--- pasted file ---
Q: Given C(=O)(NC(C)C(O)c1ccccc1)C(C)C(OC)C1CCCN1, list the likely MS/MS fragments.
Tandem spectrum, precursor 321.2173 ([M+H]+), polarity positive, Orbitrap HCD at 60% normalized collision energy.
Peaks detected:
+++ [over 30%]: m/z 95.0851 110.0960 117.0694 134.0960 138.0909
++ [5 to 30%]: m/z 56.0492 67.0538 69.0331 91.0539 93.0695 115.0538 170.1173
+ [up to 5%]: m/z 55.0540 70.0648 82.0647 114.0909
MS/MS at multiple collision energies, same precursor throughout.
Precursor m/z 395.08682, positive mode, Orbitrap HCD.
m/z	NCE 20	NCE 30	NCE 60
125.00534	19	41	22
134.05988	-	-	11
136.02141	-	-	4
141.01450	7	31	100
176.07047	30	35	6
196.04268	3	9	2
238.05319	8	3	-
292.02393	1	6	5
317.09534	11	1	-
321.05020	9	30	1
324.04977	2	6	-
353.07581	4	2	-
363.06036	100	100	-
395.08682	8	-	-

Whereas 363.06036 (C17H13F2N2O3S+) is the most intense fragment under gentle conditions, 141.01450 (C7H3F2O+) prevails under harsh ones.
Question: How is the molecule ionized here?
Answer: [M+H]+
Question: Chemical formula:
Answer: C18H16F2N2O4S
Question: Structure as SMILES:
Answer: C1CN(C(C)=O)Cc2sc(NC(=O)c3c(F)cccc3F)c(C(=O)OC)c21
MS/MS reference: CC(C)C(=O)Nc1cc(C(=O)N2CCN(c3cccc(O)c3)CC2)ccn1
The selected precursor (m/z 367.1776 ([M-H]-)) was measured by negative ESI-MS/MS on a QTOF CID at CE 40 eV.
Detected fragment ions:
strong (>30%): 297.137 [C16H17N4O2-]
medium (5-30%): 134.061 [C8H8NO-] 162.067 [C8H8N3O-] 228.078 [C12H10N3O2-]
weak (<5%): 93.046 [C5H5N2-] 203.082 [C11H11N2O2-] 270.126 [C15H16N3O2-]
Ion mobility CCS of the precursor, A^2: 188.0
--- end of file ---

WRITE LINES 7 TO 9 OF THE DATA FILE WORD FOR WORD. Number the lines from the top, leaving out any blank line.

MS/MS at multiple collision energies, same precursor throughout.
Precursor m/z 395.08682, positive mode, Orbitrap HCD.
m/z	NCE 20	NCE 30	NCE 60